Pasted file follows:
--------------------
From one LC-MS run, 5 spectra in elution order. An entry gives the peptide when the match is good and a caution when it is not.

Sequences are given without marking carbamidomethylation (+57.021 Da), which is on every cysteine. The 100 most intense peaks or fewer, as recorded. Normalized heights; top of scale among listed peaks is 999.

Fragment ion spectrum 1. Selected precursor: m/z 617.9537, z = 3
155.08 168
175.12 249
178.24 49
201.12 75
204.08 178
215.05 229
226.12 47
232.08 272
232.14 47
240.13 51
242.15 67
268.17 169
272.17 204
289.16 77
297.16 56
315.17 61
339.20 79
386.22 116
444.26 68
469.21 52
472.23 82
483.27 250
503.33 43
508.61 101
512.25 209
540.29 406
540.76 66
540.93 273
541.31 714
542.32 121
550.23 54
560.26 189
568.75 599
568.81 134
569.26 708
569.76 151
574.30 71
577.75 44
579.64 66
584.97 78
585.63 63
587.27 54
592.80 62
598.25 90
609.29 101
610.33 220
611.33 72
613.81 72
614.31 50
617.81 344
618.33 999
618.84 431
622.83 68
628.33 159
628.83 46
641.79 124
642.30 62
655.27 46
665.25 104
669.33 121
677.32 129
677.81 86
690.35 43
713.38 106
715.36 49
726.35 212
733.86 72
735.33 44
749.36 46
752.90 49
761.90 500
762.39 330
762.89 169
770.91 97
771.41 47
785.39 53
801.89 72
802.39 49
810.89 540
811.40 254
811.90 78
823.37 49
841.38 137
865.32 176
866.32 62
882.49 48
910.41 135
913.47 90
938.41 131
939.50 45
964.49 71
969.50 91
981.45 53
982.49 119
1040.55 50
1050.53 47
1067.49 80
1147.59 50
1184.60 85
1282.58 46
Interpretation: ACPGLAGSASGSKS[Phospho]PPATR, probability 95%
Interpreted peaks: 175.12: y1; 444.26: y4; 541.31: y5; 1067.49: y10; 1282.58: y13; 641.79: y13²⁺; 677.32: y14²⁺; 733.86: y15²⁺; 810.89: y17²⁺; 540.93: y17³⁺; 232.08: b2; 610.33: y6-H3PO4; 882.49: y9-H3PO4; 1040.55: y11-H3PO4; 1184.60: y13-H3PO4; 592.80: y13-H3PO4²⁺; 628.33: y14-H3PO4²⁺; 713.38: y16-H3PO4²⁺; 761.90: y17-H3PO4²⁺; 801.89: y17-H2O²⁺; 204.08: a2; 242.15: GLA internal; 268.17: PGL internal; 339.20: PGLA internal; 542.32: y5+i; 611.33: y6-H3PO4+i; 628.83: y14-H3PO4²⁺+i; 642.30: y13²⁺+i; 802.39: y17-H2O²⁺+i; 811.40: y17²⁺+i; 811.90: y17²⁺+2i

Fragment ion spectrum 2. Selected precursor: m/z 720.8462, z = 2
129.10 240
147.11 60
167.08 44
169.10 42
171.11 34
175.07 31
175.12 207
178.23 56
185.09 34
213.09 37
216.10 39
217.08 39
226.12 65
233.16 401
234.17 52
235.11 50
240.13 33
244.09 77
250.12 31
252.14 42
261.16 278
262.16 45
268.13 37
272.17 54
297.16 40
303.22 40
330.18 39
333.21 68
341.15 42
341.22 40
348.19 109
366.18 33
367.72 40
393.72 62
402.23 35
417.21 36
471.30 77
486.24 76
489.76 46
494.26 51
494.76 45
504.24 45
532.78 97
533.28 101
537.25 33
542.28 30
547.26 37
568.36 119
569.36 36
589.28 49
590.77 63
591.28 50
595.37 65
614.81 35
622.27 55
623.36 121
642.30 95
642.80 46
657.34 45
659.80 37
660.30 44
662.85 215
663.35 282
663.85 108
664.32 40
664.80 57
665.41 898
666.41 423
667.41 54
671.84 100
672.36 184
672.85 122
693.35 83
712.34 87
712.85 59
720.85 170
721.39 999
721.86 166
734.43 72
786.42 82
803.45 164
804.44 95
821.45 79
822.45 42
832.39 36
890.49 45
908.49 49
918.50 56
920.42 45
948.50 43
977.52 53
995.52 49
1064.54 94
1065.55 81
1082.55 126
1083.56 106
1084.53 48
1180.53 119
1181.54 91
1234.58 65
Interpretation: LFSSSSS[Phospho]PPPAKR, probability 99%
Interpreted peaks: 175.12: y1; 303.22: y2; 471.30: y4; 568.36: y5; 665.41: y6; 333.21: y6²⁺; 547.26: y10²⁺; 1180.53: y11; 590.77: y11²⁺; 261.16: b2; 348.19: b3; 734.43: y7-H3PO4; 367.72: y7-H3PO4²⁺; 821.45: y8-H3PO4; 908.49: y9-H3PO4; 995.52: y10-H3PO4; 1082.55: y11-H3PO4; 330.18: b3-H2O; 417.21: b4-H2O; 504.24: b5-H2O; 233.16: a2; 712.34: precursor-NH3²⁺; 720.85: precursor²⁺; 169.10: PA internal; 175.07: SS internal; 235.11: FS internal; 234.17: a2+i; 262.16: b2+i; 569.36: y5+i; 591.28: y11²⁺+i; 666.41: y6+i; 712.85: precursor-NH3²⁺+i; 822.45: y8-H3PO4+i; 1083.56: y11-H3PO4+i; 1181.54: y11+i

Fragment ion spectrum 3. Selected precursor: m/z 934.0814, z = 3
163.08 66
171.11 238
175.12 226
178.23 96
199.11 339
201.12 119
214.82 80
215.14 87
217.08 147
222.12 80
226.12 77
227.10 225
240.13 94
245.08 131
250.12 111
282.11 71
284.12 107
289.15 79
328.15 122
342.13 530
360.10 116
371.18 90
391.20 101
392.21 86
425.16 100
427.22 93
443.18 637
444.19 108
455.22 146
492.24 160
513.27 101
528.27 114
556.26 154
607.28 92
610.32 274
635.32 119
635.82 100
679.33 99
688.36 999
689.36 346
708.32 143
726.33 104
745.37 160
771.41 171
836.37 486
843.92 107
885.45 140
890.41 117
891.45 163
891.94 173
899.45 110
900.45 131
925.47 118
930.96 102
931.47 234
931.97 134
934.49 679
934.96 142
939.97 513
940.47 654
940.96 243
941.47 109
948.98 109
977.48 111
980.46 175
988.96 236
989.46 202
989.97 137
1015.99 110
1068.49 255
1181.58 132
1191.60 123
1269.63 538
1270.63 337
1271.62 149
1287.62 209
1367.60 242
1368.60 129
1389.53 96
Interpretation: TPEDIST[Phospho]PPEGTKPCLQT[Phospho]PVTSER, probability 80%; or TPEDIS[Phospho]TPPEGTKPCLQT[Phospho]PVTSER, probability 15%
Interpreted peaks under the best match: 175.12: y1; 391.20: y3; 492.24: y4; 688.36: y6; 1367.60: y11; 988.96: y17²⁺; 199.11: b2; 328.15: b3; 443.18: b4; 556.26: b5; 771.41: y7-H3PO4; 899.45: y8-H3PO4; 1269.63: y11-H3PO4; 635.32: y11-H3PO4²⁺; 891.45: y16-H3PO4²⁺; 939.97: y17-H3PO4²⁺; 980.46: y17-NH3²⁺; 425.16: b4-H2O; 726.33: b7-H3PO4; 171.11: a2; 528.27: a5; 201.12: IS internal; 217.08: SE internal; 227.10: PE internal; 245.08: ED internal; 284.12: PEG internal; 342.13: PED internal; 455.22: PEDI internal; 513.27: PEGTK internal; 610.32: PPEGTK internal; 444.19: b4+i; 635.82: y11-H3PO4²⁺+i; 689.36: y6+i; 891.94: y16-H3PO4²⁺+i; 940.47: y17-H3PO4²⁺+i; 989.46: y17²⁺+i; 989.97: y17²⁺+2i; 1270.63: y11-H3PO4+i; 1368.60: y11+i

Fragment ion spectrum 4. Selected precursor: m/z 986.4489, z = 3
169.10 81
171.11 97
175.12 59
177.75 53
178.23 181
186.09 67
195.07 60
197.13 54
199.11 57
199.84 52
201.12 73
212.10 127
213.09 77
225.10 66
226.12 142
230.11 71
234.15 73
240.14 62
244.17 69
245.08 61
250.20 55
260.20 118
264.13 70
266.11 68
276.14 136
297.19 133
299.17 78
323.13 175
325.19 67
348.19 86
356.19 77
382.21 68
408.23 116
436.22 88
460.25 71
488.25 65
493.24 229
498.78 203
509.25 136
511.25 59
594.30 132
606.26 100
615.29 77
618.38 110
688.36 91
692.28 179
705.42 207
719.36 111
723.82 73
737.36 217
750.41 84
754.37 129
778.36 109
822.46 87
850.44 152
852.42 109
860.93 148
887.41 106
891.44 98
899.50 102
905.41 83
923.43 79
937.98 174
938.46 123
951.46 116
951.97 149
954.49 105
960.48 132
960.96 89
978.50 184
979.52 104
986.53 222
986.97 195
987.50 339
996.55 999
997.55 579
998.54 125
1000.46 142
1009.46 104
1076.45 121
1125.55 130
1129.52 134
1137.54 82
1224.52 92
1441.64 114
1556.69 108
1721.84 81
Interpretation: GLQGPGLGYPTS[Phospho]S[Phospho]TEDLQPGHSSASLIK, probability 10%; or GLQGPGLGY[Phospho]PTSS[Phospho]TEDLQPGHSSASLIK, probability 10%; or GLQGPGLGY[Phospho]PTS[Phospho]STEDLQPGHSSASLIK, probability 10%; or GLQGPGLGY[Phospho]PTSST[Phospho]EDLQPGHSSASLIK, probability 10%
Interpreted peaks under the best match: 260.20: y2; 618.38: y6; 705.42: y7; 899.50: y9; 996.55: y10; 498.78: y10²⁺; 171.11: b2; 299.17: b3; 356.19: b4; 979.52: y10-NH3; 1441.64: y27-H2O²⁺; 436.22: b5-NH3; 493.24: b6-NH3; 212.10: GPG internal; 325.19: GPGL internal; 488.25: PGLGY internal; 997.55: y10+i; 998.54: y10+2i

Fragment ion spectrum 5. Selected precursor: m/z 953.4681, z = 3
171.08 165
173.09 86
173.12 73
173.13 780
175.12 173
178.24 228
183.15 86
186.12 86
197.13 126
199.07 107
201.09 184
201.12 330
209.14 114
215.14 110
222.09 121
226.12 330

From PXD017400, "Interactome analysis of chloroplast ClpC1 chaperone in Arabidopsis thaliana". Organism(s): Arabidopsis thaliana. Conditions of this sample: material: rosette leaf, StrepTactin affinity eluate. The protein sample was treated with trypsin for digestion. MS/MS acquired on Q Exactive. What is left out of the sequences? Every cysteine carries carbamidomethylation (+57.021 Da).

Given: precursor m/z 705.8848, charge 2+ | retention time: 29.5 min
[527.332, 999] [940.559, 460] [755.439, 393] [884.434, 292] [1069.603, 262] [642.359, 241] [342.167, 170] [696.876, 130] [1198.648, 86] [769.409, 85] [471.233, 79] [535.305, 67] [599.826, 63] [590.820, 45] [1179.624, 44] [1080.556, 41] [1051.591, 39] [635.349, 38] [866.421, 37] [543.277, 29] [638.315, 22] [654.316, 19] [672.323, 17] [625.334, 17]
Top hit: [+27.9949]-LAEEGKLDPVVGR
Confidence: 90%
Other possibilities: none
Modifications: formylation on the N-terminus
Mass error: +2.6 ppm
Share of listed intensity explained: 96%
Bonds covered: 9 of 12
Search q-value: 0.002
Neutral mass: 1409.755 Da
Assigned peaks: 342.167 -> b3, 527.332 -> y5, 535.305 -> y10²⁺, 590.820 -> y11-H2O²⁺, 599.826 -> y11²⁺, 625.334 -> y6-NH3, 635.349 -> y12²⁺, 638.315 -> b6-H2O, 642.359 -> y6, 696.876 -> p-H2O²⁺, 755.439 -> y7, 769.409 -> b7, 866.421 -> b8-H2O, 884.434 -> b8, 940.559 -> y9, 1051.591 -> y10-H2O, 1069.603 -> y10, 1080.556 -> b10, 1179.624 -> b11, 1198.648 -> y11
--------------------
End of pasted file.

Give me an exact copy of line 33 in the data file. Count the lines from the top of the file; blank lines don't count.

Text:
542.32 121